Updated: Jun 7
Have you ever stared at a photo with a blurry background and wondered, “How did the photographer make those round circles of light appear?” I know I have, and while it seems like those strange circles are edited into the photo, they’re not! In photography, that’s called “bokeh” (Pronounced boh-keh), a Japanese word that quite literally means “blur”. If it were to be described, Nasim Mansurov of Photography Life defines bokeh as “...the quality of out-of-focus or “blurry” parts of the image rendered by a camera lens” (Mansurov, 2020). So, in essence, bokeh is just a background blur of round circles you see outside the “depth of field”, something Mansurov says is the main focus of a photo.
There are some photographers, however, who think that bokeh is all about the circular light reflections in the background of the photo. If you ask Nasim Mansurov, he’d respectfully disagree because he believes that it’s so much more than that; it’s the whole picture! Take this photo, for example. This picture features a lantern with lights in the background where the lantern is the focus subject within the depth of field and the lights are the background blur, outside the depth of field. Bokeh photography is great to learn how to do if you’re a photographer who likes to emphasize the subject of your photos. With bokeh, your viewers can focus on the subject of your photo because the background is blurred and smooth.
From Adobe’s article titled, “What is Bokeh Effect in photography?” the photography experts admit that mastering the art of bokeh takes “practice to perfect”, and that the environment you’re in greatly contributes to creating successful bokeh (Adobe, 2022). In the article, one tip they give to achieve the best bokeh shot is to pay attention to the distance and position of your camera from your subject (Or object, whatever it is!). A greater distance between the subject and its background creates a shallow “depth of field” and improves your chances of capturing good bokeh. Adobe recommends staying close to the subject but also making sure it’s positioned a few feet in front of your background. For bokeh, blurry lighting is crucial, so natural light like sunlight, or fairy lights (For nighttime shoots) work best. In the end, it’s up to you and what you like best, so don’t be afraid to play around with the lighting and the distance of your object!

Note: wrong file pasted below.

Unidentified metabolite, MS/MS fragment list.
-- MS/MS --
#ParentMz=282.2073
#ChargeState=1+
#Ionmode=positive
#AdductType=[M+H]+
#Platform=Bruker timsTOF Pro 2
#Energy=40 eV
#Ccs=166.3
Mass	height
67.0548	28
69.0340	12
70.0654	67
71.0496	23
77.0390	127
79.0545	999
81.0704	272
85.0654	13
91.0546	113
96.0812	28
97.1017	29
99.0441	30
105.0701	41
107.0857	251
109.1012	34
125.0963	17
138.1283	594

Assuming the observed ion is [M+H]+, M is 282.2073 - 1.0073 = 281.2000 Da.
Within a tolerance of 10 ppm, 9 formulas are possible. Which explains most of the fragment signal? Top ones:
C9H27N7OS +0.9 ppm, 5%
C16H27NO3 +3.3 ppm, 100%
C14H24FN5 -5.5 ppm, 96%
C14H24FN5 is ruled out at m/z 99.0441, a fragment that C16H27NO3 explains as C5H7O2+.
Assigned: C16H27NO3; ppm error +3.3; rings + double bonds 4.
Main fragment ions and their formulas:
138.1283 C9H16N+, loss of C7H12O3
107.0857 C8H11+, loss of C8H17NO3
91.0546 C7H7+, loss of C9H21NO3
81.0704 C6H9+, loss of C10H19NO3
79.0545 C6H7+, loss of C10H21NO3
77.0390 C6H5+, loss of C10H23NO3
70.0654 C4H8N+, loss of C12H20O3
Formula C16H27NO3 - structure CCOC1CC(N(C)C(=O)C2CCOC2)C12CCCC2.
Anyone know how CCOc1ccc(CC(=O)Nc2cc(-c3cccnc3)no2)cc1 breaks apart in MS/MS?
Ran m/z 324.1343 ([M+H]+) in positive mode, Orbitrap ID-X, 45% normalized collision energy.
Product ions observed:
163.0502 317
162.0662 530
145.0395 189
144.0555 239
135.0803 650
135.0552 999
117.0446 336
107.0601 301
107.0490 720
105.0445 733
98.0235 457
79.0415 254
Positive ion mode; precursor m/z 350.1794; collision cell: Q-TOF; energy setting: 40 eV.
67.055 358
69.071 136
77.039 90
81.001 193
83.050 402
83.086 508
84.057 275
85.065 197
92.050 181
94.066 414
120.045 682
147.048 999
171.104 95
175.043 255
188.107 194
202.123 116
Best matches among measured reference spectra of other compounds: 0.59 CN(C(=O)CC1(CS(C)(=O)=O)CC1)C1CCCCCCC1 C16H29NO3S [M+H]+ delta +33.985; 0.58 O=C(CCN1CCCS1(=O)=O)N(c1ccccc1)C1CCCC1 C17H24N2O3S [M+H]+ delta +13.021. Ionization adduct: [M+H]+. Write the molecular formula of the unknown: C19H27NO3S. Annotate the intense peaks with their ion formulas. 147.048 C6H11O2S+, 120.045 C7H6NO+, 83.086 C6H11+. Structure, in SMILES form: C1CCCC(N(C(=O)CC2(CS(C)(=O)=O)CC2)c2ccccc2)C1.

If you’re still in need of more tips for capturing great bokeh, Nasim Mansurov has more expertise to share! For producing bokeh that looks good, Mansurov advises that you first get to know your current camera lens. Try focusing on an object up-close while keeping it in focus and making sure your background is free of objects (Give it at least 5-6 feet of space!). Stay at the same level as your object and once you’ve got an appropriate background, set your camera to “aperture priority” at the lowest number it will go. Take your picture and glance at the rear LCD of your camera; what do you see? A good lens will have soft and fuzzy bokeh without any hard edges, just round and circular reflections! Make sure not to use a plain wall as your background because as I mentioned earlier, lighting is so important for a great bokeh shot.
Bokeh photography can be produced in many different ways, and it’s completely up to you how you want to capture your subjects. While this article has shown you images of different kinds of bokeh, there are so many other forms and shapes that can be created with your camera. It’s fascinating how the unfocused, blurry background of a photo can end up becoming so important to our photography!